OK I will try to explain as I am not good at this.
First I would give you an example just to prove that it works. Take your example but change the flashes to 2 identical units with the GN of 56. Using the formula it came out as 80 for the combined GN. Which give you f/8, 1 stop more than with 1 flash.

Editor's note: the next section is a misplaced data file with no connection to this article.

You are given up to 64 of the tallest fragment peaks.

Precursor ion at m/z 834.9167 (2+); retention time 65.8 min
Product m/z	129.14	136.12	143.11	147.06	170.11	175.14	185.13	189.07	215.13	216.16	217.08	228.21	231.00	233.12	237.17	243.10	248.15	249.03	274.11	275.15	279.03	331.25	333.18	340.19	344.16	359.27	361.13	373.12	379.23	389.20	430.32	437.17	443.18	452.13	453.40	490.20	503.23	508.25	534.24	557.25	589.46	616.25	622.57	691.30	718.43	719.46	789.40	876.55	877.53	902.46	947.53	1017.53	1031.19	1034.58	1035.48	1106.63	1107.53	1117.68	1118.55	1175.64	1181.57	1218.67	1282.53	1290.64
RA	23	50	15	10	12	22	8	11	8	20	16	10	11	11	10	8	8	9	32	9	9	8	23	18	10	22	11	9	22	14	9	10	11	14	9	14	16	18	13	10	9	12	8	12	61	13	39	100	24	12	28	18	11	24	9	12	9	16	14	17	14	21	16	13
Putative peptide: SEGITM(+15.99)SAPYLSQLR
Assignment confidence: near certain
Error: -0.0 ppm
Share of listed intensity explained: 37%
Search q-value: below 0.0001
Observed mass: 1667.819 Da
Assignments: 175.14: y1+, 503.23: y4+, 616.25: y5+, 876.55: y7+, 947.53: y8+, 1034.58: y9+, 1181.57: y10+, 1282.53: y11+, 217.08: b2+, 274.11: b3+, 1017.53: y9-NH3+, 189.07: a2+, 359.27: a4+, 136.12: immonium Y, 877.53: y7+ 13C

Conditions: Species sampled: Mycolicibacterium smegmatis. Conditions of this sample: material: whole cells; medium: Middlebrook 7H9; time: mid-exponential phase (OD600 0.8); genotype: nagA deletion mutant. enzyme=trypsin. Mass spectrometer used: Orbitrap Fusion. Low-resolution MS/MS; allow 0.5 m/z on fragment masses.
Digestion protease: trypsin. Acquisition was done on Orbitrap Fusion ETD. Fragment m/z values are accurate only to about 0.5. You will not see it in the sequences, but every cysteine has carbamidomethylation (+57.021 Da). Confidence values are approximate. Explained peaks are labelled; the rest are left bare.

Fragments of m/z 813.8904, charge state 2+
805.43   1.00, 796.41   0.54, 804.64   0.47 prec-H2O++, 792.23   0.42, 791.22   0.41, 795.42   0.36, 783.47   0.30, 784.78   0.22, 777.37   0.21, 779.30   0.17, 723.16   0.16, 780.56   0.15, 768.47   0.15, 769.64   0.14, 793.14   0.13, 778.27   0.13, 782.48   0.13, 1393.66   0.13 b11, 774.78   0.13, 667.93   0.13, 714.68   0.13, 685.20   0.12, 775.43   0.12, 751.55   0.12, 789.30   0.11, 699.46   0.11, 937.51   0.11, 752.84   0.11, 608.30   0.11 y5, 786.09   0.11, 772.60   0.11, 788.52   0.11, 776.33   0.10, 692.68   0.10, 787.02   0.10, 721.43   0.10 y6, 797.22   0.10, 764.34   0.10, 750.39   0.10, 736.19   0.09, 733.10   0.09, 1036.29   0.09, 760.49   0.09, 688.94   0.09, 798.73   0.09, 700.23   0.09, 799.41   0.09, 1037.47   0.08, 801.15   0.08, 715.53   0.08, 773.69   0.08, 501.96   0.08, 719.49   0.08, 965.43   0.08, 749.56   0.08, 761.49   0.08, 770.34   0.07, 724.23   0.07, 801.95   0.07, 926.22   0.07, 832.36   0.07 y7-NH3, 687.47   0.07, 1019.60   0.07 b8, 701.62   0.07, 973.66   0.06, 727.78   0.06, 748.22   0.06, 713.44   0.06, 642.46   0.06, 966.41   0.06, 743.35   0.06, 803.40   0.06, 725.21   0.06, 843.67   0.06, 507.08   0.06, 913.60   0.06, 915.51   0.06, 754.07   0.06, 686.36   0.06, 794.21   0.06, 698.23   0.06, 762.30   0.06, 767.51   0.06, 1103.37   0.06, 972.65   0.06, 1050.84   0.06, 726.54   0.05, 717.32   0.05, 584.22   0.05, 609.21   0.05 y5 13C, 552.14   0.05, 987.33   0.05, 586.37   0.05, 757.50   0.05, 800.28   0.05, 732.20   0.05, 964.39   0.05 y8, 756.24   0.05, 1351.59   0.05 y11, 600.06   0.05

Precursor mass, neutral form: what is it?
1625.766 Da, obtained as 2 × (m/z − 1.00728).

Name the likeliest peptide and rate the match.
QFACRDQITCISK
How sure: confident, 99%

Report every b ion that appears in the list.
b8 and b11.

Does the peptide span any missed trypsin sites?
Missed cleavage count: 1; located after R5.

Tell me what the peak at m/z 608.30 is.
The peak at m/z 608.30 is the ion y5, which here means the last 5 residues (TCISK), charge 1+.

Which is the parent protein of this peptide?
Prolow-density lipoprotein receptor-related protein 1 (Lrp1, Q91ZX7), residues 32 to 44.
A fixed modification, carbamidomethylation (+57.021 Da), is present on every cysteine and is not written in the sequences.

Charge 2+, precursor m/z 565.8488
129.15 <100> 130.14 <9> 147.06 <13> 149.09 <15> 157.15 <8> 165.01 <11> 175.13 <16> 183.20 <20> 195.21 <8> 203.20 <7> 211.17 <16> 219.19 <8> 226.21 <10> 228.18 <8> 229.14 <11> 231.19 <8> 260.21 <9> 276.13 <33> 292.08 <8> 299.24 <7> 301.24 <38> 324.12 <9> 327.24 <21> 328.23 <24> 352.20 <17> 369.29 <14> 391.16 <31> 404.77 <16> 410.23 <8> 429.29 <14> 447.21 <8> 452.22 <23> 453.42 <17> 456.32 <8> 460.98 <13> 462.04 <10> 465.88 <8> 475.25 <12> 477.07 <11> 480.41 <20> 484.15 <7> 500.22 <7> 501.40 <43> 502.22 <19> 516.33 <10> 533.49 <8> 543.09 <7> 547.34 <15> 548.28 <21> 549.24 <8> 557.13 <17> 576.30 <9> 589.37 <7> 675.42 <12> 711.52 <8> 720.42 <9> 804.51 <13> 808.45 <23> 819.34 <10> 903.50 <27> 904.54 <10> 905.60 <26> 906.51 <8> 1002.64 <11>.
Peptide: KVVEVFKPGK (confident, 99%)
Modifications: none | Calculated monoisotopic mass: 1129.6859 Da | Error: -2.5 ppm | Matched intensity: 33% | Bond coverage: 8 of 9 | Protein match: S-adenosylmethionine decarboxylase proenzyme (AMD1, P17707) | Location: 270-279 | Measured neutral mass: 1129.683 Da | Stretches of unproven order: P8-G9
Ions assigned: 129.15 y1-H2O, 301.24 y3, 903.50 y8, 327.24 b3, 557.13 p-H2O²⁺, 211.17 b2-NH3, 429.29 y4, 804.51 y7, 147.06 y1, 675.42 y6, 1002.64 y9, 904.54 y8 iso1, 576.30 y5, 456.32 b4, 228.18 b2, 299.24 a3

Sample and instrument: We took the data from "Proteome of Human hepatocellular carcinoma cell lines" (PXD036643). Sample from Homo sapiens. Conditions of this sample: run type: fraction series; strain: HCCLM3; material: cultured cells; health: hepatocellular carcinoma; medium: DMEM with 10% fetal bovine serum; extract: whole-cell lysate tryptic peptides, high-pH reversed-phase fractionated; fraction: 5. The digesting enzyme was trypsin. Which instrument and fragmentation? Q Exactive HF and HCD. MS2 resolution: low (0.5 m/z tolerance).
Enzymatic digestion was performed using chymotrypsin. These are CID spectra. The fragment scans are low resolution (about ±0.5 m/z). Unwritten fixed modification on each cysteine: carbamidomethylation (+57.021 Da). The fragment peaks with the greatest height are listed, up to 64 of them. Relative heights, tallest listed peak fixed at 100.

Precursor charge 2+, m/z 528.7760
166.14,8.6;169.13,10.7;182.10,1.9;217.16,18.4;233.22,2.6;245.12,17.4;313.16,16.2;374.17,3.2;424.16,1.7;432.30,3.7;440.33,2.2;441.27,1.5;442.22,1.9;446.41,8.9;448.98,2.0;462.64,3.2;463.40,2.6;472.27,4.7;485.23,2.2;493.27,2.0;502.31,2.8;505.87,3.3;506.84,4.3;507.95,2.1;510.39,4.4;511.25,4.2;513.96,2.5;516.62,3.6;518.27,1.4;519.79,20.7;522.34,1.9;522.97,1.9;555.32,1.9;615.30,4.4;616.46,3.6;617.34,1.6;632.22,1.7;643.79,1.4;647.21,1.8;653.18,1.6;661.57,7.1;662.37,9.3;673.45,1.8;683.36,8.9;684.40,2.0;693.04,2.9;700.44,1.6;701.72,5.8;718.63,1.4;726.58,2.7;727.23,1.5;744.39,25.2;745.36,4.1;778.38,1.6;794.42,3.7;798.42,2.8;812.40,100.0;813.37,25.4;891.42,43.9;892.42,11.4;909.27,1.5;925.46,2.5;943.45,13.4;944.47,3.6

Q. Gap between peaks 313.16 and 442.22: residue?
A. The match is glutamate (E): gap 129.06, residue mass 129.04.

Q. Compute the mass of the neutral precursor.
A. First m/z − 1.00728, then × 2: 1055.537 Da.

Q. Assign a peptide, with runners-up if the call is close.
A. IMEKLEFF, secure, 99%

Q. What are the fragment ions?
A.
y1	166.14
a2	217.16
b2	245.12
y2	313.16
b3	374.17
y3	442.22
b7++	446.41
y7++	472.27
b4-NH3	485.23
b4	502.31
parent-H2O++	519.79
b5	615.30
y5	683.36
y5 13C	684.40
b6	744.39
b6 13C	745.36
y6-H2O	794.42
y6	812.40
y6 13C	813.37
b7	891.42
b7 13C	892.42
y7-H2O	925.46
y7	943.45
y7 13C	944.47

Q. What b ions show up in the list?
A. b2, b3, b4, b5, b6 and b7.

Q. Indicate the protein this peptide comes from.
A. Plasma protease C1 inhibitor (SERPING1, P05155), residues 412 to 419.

The reason has to do with the inverse square law that states that the illumination at the subject is inversely proprotional to distance squared. And so if we are to keep the same amount of illumination but increasing the distance then the flash power has to be increased proportionally with the distance squared. The aperture number in similar fashion that the intensity of the light fallen on the film is proportional to inverse of the aperture squared because light intensity is proportional to the area of the lens opening not its diameter. With this 2 factors the square can be removed and form a simple relationship between distance and aperture. However, when we deal with power we have to put the square back before we can add or mutiply. I hope it helps because like I said I am not good at this.